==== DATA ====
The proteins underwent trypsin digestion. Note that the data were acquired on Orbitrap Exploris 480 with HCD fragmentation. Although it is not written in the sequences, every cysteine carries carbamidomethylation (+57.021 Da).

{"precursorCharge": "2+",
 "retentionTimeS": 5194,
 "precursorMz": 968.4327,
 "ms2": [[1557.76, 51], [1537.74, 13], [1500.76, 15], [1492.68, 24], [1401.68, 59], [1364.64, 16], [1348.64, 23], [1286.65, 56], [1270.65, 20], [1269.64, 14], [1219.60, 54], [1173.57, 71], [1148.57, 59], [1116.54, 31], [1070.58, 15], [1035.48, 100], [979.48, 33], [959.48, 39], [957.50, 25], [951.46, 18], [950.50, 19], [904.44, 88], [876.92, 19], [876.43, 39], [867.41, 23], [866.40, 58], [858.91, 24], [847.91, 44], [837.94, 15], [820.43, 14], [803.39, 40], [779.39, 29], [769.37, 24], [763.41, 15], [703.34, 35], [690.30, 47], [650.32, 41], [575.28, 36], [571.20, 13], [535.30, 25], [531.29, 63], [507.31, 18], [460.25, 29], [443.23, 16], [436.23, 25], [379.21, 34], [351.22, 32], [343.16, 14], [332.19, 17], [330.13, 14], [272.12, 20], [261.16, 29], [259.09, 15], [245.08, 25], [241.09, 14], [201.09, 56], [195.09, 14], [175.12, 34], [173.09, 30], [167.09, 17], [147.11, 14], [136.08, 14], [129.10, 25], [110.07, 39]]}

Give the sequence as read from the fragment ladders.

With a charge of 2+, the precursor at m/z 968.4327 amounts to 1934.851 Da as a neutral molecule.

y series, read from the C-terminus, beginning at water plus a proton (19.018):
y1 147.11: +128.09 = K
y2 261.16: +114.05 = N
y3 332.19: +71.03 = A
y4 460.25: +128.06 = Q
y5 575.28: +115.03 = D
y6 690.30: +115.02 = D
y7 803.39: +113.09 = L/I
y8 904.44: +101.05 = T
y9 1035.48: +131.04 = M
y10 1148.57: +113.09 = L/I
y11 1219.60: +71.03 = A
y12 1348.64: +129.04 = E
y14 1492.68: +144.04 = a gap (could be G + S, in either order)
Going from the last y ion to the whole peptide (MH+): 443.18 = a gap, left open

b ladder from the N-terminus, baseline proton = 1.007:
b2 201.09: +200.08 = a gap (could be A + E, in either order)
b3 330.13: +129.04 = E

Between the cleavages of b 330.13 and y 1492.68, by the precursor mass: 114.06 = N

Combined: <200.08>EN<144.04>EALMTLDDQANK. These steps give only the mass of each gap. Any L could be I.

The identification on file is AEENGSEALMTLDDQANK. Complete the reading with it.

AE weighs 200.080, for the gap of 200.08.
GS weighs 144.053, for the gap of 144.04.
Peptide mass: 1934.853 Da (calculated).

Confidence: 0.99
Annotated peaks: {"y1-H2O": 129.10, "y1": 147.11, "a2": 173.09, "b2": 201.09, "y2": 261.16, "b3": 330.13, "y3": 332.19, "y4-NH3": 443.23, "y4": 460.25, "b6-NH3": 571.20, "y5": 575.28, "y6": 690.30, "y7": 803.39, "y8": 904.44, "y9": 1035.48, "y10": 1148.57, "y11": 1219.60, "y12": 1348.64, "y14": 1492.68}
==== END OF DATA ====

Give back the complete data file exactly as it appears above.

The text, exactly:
The proteins underwent trypsin digestion. Note that the data were acquired on Orbitrap Exploris 480 with HCD fragmentation. Although it is not written in the sequences, every cysteine carries carbamidomethylation (+57.021 Da).

{"precursorCharge": "2+",
 "retentionTimeS": 5194,
 "precursorMz": 968.4327,
 "ms2": [[1557.76, 51], [1537.74, 13], [1500.76, 15], [1492.68, 24], [1401.68, 59], [1364.64, 16], [1348.64, 23], [1286.65, 56], [1270.65, 20], [1269.64, 14], [1219.60, 54], [1173.57, 71], [1148.57, 59], [1116.54, 31], [1070.58, 15], [1035.48, 100], [979.48, 33], [959.48, 39], [957.50, 25], [951.46, 18], [950.50, 19], [904.44, 88], [876.92, 19], [876.43, 39], [867.41, 23], [866.40, 58], [858.91, 24], [847.91, 44], [837.94, 15], [820.43, 14], [803.39, 40], [779.39, 29], [769.37, 24], [763.41, 15], [703.34, 35], [690.30, 47], [650.32, 41], [575.28, 36], [571.20, 13], [535.30, 25], [531.29, 63], [507.31, 18], [460.25, 29], [443.23, 16], [436.23, 25], [379.21, 34], [351.22, 32], [343.16, 14], [332.19, 17], [330.13, 14], [272.12, 20], [261.16, 29], [259.09, 15], [245.08, 25], [241.09, 14], [201.09, 56], [195.09, 14], [175.12, 34], [173.09, 30], [167.09, 17], [147.11, 14], [136.08, 14], [129.10, 25], [110.07, 39]]}

Give the sequence as read from the fragment ladders.

With a charge of 2+, the precursor at m/z 968.4327 amounts to 1934.851 Da as a neutral molecule.

y series, read from the C-terminus, beginning at water plus a proton (19.018):
y1 147.11: +128.09 = K
y2 261.16: +114.05 = N
y3 332.19: +71.03 = A
y4 460.25: +128.06 = Q
y5 575.28: +115.03 = D
y6 690.30: +115.02 = D
y7 803.39: +113.09 = L/I
y8 904.44: +101.05 = T
y9 1035.48: +131.04 = M
y10 1148.57: +113.09 = L/I
y11 1219.60: +71.03 = A
y12 1348.64: +129.04 = E
y14 1492.68: +144.04 = a gap (could be G + S, in either order)
Going from the last y ion to the whole peptide (MH+): 443.18 = a gap, left open

b ladder from the N-terminus, baseline proton = 1.007:
b2 201.09: +200.08 = a gap (could be A + E, in either order)
b3 330.13: +129.04 = E

Between the cleavages of b 330.13 and y 1492.68, by the precursor mass: 114.06 = N

Combined: <200.08>EN<144.04>EALMTLDDQANK. These steps give only the mass of each gap. Any L could be I.

The identification on file is AEENGSEALMTLDDQANK. Complete the reading with it.

AE weighs 200.080, for the gap of 200.08.
GS weighs 144.053, for the gap of 144.04.
Peptide mass: 1934.853 Da (calculated).

Confidence: 0.99
Annotated peaks: {"y1-H2O": 129.10, "y1": 147.11, "a2": 173.09, "b2": 201.09, "y2": 261.16, "b3": 330.13, "y3": 332.19, "y4-NH3": 443.23, "y4": 460.25, "b6-NH3": 571.20, "y5": 575.28, "y6": 690.30, "y7": 803.39, "y8": 904.44, "y9": 1035.48, "y10": 1148.57, "y11": 1219.60, "y12": 1348.64, "y14": 1492.68}